• Don't take the first offer. With competition for top talent heating up, employers are willing to pay employees more than in recent years. This year, two-thirds of businesses plan to offer higher starting salaries. This puts job seekers in a better position to negotiate.

CareerBuilder also had some tips for how employers can improve their hiring processes:

  • Make the application process simple. With so many employers currently hiring, many job candidates won't even fill out an application if it seems too cumbersome. Three-quarters of job applicants want to know how long it will take them to finish an application before they start it, and 20 percent are not willing to complete it if it takes them longer than 20 minutes. Research does show, however, that the higher the starting salary is, the more job seekers are willing to endure a lengthy application.
  • Speed up the process. Having a slow-moving hiring process is hurting your chances of finding the best candidates. Two-thirds of jobs seekers wait less than two weeks to hear back from an employer before giving up on the opportunity and focusing their attention elsewhere.
  • Beef up your online presence. The majority of candidates spend time researching potential employers after seeing a job posting. Nearly 40 percent of job seekers will disregard the job posting if they can't find enough information about the employer online. It's important that businesses have a detailed and professional website, as well as a strong social media presence.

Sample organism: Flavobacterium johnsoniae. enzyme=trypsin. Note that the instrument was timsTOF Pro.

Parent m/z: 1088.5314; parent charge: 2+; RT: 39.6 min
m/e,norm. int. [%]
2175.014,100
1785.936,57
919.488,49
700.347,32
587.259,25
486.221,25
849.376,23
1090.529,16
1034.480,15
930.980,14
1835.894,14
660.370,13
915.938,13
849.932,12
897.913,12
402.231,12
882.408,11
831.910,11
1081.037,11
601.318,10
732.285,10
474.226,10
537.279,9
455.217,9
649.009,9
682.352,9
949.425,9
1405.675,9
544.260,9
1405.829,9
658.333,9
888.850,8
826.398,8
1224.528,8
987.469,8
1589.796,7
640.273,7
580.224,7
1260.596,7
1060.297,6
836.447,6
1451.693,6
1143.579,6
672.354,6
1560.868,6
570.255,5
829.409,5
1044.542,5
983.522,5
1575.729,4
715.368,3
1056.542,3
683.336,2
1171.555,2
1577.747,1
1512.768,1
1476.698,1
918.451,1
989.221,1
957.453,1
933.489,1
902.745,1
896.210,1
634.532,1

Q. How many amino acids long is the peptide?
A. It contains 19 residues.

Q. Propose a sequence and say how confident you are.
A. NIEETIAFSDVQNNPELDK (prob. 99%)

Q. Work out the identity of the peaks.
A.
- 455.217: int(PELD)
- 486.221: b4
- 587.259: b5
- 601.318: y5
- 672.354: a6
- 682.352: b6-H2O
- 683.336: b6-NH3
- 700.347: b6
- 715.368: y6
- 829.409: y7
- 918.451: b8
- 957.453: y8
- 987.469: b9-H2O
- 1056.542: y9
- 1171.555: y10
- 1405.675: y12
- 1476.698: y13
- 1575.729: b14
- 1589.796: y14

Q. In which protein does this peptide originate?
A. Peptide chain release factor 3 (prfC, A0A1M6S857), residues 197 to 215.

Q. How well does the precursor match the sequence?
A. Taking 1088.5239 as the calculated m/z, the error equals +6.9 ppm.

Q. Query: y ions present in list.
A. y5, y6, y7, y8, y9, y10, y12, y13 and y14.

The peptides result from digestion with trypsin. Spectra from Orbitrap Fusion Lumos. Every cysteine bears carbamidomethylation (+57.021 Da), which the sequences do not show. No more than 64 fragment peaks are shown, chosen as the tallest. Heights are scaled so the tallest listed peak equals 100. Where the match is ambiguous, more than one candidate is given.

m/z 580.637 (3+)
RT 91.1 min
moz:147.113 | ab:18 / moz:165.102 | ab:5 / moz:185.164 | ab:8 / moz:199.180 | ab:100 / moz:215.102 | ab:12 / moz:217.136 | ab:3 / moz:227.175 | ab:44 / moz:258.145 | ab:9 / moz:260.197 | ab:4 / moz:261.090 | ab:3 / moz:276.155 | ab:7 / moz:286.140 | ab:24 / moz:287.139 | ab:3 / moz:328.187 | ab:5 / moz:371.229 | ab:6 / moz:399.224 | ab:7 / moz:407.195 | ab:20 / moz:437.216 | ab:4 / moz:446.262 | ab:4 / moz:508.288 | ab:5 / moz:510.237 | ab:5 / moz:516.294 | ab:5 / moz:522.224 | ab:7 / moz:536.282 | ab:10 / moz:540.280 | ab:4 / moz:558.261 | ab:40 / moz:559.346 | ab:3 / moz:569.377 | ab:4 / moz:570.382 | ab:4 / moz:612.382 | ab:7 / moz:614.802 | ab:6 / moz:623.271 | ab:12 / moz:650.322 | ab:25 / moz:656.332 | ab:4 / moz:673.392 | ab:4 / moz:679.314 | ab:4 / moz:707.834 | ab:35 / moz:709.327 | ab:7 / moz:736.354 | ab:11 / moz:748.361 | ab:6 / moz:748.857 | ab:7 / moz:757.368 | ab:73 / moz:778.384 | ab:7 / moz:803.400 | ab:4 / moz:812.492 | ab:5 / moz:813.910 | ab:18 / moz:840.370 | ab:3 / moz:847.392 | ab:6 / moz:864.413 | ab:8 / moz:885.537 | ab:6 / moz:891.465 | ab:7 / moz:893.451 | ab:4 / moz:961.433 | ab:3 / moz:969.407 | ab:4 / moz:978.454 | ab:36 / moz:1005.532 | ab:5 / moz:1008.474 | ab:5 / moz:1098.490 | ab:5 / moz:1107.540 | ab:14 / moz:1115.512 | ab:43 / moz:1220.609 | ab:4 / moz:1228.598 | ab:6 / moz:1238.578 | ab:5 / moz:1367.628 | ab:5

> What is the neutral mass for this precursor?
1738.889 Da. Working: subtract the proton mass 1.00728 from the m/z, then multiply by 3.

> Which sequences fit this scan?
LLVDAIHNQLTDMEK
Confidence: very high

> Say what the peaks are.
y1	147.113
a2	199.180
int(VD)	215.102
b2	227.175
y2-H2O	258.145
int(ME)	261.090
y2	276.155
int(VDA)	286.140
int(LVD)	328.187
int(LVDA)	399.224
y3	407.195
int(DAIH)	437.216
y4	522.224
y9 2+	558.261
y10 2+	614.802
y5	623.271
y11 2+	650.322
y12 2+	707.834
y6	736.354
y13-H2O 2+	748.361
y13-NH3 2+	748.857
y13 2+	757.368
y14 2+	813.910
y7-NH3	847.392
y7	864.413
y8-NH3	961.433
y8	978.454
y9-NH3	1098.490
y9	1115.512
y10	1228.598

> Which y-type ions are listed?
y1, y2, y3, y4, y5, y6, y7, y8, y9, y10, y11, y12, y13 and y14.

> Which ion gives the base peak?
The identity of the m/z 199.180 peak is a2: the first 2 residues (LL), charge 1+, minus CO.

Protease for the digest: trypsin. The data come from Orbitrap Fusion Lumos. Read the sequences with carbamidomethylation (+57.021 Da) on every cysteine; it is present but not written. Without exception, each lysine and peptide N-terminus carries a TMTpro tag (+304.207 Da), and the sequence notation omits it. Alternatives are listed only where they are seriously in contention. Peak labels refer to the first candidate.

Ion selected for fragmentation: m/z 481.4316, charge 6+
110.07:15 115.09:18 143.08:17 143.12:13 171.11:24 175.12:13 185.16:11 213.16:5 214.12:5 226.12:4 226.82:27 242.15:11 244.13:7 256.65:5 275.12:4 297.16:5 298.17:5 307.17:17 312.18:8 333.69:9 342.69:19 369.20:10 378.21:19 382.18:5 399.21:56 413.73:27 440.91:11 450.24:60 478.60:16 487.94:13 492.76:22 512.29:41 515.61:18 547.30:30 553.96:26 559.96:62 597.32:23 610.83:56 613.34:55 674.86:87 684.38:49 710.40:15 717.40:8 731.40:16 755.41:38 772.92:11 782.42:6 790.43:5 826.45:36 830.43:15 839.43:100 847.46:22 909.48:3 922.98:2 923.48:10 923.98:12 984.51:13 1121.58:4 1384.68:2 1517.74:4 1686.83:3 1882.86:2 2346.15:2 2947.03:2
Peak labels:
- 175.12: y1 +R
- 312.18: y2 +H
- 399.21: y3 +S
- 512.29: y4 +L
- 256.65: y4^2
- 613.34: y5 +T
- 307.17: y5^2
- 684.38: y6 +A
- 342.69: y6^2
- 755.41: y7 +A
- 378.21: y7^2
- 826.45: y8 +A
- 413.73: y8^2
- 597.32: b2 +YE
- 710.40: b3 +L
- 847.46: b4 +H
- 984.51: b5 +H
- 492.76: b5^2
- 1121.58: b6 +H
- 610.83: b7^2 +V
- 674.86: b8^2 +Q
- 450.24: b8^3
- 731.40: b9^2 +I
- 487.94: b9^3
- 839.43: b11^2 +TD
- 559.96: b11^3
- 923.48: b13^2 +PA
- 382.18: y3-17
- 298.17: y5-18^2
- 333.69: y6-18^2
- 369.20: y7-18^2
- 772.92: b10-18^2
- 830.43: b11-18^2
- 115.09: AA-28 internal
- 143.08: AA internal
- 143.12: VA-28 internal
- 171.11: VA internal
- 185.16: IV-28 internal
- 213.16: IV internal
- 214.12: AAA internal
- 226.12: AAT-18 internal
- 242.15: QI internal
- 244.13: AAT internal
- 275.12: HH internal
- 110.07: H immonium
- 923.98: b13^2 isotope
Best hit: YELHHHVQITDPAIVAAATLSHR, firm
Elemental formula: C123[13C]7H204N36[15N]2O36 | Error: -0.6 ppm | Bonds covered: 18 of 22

• Post detailed job listings. A simple job description isn't enough to pique the interest of most job seekers. Details on salary and benefits, work-from-home options, photos or videos of the work environment, contact information for the hiring manager, the number of people who have applied, and information about the team structure and hierarchy of the role are other things candidates want to see in a job posting.
  • Be mobile-friendly. If you are trying to attract millennials, it is critical that you spend some time ensuring they can get details on the job and apply from their smartphones and tablets. Research found that 10 percent of millennials drop a company out of consideration if they can't apply to a job via their mobile device.
  • Spread job postings around. Because consumer audiences are very fragmented, it's important to make sure you are on the radar of everyone who may be a good fit. Job seekers use up to 16 sources when looking for work. You need to make sure you have a presence everywhere they are looking.
  • Go through the process yourself. The only way to really know what the candidate experience is like is to test it out yourself. Put yourself in the shoes of a job seeker and try applying for a job to see how quickly it moves and where improvements can be made.

The research was based on surveys of more than 4,505 workers age 18 and over, and 1,505 hiring decision makers in the United States and Canada.

Chad Brooks

Chad Brooks is a Chicago-based writer who has nearly 15 years' experience in the media business. A graduate of Indiana University, he spent nearly a decade as a staff reporter for the Daily Herald in suburban Chicago, covering a wide array of topics including, local and state government, crime, the legal system and education. Following his years at the newspaper Chad worked in public relations, helping promote small businesses throughout the U.S. Follow him on Twitter.